And then the promotions specialist is nice. It's hard to tell if she's new to the position, or it's simply how my publisher works. They can create artwork for me, for things like wallpaper and bookmarks. But I never know what quality I'm going to get. And I've got to figure out the blurb for my book. I've been using the second edits as an excuse, but that's only going to hold out so long before I've got to get something on paper. I can't really think of much beyond a something similar to a two-paragraph cover letter. But maybe that will be enough.

Thursday, July 31, 2014

The Experience of First Edits


Well, now things are moving on Merm-8. I've gotten contacted by my editor and promotions specialist. Weird how nothing for nine months, and now a bunch of stuff is all due at the same time. And meanwhile I'm 75% totally complete with the next novel. Lovely planning.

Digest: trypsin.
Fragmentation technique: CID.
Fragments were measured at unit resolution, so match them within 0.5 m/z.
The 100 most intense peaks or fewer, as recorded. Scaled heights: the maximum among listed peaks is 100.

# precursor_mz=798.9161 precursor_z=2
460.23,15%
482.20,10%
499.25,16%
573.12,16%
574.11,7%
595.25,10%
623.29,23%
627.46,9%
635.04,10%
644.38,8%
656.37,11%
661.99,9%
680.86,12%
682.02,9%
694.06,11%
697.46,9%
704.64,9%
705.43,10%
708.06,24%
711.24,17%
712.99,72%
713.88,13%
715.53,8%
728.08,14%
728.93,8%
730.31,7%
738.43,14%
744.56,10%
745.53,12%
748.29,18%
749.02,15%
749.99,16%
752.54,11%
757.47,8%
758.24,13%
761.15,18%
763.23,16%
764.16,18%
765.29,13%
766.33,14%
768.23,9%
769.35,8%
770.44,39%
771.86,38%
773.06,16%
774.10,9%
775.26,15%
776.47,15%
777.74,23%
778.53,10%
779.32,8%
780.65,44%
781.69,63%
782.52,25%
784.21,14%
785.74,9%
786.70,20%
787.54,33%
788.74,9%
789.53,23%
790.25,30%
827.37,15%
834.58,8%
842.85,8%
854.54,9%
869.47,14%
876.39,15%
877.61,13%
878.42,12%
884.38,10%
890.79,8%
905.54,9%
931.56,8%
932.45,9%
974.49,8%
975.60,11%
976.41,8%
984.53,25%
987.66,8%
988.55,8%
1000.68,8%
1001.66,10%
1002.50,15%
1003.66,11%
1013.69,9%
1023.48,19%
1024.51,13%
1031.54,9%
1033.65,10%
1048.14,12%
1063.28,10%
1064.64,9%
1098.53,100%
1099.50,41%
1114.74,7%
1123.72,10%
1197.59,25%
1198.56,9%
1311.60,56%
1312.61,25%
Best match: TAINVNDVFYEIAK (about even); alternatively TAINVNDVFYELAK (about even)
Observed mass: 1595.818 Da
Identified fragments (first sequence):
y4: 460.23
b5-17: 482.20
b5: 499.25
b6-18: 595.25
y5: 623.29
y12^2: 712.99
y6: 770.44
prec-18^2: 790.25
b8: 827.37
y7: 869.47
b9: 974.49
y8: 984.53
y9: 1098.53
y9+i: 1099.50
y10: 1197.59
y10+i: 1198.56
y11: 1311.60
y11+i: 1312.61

The edits themselves weren't bad. Mostly changing hyphens to em-dashes, worrying about commas. Interestingly, the editor is choosing to insert "and then" or "then" instead of eliminating them entirely. I thought was bad times. But I guess every publishing house's style is different. For other things, I deferred to the editor ninety percent of the time. Like not using all caps for emphasis and rephrasing my attempts at using future-slang. She noted a lot of name repetition, which I was happy to remove. I'm always worried about the reader knowing which "he" I'm referring to. Even when there's only one "he" in the scene.

The hardest part is the beginning. And I'm sure I'm not the only author with this problem. You have to communicate so much information in the first sentence or two. And for this one, I just cannot convert it into something that's intriguing and attention-grabbing and still lets you know who the main POV is, the setting, the situation, all that. It's still terrible, still dull. And I wouldn't be surprised if they something on second edits. (There are a total of three.)